As Washington prepared for a blizzard of motions and maneuvers in the Senate leading up to a vote on the bipartisan infrastructure bill that has just been fully unveiled, news arrived that one of the purported Republican supporters of the deal, Lindsey Graham, has tested positive for COVID-19 (despite being fully vaccinated). He’s having flu-like symptoms, too, and will be in quarantine for ten days. It also transpires that Graham spent part of the weekend on Joe Manchin’s houseboat, and Manchin has tested negative so far. Centers for Disease Control guidelines do not require quarantines for fully vaccinated people possibly exposed to COVID-19 unless they test positive or show symptoms.
In the current environment there is no telling how many senators could wind up sick or quarantined as the Delta variant works its way through the unvaccinated (and to a lesser extent) the vaccinated. So it’s worth knowing that under the rules of the Senate, a cloture motion like the one that will be necessary to move to a final vote on the infrastructure bill requires 60 votes, period, not just three-fifths of those present and voting. This was an element of the compromise that made it possible to lower the cloture requirements from two-thirds of the Senate to three-fifths in 1975.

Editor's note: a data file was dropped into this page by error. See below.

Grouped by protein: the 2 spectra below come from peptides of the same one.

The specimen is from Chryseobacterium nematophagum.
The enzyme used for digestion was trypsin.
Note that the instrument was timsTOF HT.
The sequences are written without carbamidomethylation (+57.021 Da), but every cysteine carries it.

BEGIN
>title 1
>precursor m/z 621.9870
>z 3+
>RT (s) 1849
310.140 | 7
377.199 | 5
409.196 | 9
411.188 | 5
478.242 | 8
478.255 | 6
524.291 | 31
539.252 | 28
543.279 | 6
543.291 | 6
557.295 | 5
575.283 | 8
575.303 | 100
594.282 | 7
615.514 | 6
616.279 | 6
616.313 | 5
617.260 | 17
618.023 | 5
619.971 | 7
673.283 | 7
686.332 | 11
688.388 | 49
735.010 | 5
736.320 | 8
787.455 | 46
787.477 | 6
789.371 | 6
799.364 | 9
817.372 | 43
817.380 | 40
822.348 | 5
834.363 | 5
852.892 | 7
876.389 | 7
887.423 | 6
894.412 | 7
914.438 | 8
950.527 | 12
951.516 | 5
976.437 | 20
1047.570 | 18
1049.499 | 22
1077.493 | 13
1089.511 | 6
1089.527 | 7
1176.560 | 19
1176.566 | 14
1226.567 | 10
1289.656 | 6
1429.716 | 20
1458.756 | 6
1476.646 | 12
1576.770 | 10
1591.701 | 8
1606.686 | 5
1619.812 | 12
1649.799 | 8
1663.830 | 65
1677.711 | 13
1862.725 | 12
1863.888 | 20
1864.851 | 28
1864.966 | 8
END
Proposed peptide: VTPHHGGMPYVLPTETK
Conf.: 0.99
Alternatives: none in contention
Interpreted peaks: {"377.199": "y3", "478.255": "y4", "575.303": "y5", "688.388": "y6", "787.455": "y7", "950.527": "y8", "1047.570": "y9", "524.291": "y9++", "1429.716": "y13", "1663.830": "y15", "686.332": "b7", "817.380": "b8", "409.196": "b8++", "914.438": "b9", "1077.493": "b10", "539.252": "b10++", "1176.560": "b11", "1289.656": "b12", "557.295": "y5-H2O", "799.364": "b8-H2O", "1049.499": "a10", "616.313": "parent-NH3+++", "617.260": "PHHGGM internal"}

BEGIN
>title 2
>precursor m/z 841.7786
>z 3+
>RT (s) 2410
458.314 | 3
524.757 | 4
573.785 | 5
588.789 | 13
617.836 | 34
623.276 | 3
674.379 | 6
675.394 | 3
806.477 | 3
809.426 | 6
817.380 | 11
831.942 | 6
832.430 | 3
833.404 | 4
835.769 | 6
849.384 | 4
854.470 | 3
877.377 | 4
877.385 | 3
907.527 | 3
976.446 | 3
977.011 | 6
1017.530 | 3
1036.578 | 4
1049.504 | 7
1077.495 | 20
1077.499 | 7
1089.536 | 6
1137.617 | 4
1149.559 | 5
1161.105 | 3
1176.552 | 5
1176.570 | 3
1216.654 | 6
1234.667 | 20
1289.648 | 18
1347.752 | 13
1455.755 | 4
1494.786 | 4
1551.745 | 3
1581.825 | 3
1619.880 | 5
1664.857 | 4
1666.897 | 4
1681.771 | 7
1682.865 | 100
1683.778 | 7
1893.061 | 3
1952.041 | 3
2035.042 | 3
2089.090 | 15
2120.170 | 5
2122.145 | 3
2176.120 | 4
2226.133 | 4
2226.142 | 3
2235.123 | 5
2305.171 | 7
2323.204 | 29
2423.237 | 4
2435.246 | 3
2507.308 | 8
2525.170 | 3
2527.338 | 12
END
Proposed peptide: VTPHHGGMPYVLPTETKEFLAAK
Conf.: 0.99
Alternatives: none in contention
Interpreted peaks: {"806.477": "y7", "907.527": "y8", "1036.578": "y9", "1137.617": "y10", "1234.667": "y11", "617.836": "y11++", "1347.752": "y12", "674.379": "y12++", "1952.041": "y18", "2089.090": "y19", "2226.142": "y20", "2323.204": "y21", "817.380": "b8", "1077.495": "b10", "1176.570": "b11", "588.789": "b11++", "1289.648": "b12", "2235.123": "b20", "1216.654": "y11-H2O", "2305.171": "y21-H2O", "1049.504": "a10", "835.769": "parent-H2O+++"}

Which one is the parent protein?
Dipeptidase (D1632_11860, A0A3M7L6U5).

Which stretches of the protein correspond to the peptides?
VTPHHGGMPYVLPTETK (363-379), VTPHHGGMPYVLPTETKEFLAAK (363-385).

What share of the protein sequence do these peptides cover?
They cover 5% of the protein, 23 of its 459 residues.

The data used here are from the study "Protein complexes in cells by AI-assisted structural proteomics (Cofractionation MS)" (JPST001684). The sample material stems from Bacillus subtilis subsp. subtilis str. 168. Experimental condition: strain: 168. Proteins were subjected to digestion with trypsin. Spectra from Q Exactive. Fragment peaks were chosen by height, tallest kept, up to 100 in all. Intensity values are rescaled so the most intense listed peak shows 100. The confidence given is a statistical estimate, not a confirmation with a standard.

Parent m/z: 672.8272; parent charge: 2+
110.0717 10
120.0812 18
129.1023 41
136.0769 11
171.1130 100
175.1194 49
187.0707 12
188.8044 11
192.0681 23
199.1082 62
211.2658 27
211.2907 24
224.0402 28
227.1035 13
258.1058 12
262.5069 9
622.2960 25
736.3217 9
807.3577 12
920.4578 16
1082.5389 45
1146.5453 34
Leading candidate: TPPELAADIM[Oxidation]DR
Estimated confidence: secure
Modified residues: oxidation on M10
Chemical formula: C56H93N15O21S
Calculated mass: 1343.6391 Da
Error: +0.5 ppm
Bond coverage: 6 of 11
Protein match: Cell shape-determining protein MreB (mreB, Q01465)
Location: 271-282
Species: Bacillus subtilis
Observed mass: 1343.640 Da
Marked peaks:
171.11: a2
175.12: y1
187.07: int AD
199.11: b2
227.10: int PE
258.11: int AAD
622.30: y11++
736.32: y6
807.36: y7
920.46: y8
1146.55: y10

Yes, 67 votes were cast for cloture on the earlier motion to proceed to debate on the infrastructure bill in a July 28 test vote, but no one should be certain that the 17 Republicans who voted “yea” (including the wily Mitch McConnell) will be available to do the same as final passage approaches. For one thing, there will be votes on amendments that might have a bearing on support (ostensible or legitimate) for the underlying bill.
It’s a different situation with other must-pass piece of business before the Senate takes its planned August recess: the Fiscal Year 2022 budget resolution, which is required to set up a later vote on a FY 2022 budget reconciliation bill. Such a motion requires just a majority of senators present and voting. But in the long and and ever-changing debate over the enactment of an infrastructure bill, the pandemic might yet have the last word.